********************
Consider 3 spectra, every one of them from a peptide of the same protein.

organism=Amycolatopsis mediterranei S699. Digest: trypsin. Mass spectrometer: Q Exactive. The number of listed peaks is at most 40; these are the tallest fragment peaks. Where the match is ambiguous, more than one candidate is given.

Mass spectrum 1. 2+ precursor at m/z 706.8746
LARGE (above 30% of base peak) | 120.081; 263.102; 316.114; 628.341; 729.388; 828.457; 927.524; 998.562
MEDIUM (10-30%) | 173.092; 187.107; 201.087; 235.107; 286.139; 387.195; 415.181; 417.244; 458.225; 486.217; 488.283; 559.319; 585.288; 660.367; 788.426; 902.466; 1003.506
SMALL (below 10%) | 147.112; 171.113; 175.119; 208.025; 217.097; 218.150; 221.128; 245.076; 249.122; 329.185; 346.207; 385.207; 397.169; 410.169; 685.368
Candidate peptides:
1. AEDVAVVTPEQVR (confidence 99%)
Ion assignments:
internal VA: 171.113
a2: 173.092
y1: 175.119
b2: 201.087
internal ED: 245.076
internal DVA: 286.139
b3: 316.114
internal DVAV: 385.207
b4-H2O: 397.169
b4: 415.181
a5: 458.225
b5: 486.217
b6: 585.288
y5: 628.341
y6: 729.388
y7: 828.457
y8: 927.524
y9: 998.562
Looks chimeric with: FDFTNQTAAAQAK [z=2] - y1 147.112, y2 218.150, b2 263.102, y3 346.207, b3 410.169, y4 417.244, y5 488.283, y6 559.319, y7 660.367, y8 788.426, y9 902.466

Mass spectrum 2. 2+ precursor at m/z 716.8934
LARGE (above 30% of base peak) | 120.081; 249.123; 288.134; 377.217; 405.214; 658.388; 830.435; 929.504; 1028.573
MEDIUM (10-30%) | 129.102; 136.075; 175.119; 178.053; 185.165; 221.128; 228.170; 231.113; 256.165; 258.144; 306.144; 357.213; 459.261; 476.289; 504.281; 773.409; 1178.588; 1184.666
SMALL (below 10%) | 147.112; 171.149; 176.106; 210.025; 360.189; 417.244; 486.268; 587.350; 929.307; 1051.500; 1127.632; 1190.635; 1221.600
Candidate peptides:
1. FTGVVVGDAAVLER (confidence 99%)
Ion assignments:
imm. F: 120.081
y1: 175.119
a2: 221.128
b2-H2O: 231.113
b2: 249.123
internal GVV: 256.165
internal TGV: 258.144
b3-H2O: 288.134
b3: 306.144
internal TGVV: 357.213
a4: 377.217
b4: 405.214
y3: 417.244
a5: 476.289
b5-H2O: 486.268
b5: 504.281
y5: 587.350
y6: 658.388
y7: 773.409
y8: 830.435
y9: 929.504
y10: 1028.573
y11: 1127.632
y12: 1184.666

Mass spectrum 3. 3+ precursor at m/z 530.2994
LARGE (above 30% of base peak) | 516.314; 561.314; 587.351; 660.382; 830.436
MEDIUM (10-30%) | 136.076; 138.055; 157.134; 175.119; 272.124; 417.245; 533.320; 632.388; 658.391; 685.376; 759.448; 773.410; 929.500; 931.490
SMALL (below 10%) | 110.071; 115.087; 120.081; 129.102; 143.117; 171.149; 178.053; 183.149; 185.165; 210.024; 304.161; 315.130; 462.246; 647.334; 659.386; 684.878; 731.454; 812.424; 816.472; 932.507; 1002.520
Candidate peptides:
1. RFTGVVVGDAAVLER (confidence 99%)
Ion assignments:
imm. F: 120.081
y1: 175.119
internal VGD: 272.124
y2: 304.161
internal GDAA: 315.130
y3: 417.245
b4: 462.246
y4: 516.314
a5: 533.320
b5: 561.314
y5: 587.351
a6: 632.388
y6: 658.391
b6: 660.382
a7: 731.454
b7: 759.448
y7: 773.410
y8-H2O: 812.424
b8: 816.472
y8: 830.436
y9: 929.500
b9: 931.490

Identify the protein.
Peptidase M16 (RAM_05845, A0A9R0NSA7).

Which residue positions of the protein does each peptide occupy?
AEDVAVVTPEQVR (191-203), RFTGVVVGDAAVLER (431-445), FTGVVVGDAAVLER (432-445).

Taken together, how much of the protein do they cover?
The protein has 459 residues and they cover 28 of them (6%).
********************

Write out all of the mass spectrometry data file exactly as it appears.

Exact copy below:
Consider 3 spectra, every one of them from a peptide of the same protein.

organism=Amycolatopsis mediterranei S699. Digest: trypsin. Mass spectrometer: Q Exactive. The number of listed peaks is at most 40; these are the tallest fragment peaks. Where the match is ambiguous, more than one candidate is given.

Mass spectrum 1. 2+ precursor at m/z 706.8746
LARGE (above 30% of base peak) | 120.081; 263.102; 316.114; 628.341; 729.388; 828.457; 927.524; 998.562
MEDIUM (10-30%) | 173.092; 187.107; 201.087; 235.107; 286.139; 387.195; 415.181; 417.244; 458.225; 486.217; 488.283; 559.319; 585.288; 660.367; 788.426; 902.466; 1003.506
SMALL (below 10%) | 147.112; 171.113; 175.119; 208.025; 217.097; 218.150; 221.128; 245.076; 249.122; 329.185; 346.207; 385.207; 397.169; 410.169; 685.368
Candidate peptides:
1. AEDVAVVTPEQVR (confidence 99%)
Ion assignments:
internal VA: 171.113
a2: 173.092
y1: 175.119
b2: 201.087
internal ED: 245.076
internal DVA: 286.139
b3: 316.114
internal DVAV: 385.207
b4-H2O: 397.169
b4: 415.181
a5: 458.225
b5: 486.217
b6: 585.288
y5: 628.341
y6: 729.388
y7: 828.457
y8: 927.524
y9: 998.562
Looks chimeric with: FDFTNQTAAAQAK [z=2] - y1 147.112, y2 218.150, b2 263.102, y3 346.207, b3 410.169, y4 417.244, y5 488.283, y6 559.319, y7 660.367, y8 788.426, y9 902.466

Mass spectrum 2. 2+ precursor at m/z 716.8934
LARGE (above 30% of base peak) | 120.081; 249.123; 288.134; 377.217; 405.214; 658.388; 830.435; 929.504; 1028.573
MEDIUM (10-30%) | 129.102; 136.075; 175.119; 178.053; 185.165; 221.128; 228.170; 231.113; 256.165; 258.144; 306.144; 357.213; 459.261; 476.289; 504.281; 773.409; 1178.588; 1184.666
SMALL (below 10%) | 147.112; 171.149; 176.106; 210.025; 360.189; 417.244; 486.268; 587.350; 929.307; 1051.500; 1127.632; 1190.635; 1221.600
Candidate peptides:
1. FTGVVVGDAAVLER (confidence 99%)
Ion assignments:
imm. F: 120.081
y1: 175.119
a2: 221.128
b2-H2O: 231.113
b2: 249.123
internal GVV: 256.165
internal TGV: 258.144
b3-H2O: 288.134
b3: 306.144
internal TGVV: 357.213
a4: 377.217
b4: 405.214
y3: 417.244
a5: 476.289
b5-H2O: 486.268
b5: 504.281
y5: 587.350
y6: 658.388
y7: 773.409
y8: 830.435
y9: 929.504
y10: 1028.573
y11: 1127.632
y12: 1184.666

Mass spectrum 3. 3+ precursor at m/z 530.2994
LARGE (above 30% of base peak) | 516.314; 561.314; 587.351; 660.382; 830.436
MEDIUM (10-30%) | 136.076; 138.055; 157.134; 175.119; 272.124; 417.245; 533.320; 632.388; 658.391; 685.376; 759.448; 773.410; 929.500; 931.490
SMALL (below 10%) | 110.071; 115.087; 120.081; 129.102; 143.117; 171.149; 178.053; 183.149; 185.165; 210.024; 304.161; 315.130; 462.246; 647.334; 659.386; 684.878; 731.454; 812.424; 816.472; 932.507; 1002.520
Candidate peptides:
1. RFTGVVVGDAAVLER (confidence 99%)
Ion assignments:
imm. F: 120.081
y1: 175.119
internal VGD: 272.124
y2: 304.161
internal GDAA: 315.130
y3: 417.245
b4: 462.246
y4: 516.314
a5: 533.320
b5: 561.314
y5: 587.351
a6: 632.388
y6: 658.391
b6: 660.382
a7: 731.454
b7: 759.448
y7: 773.410
y8-H2O: 812.424
b8: 816.472
y8: 830.436
y9: 929.500
b9: 931.490

Identify the protein.
Peptidase M16 (RAM_05845, A0A9R0NSA7).

Which residue positions of the protein does each peptide occupy?
AEDVAVVTPEQVR (191-203), RFTGVVVGDAAVLER (431-445), FTGVVVGDAAVLER (432-445).

Taken together, how much of the protein do they cover?
The protein has 459 residues and they cover 28 of them (6%).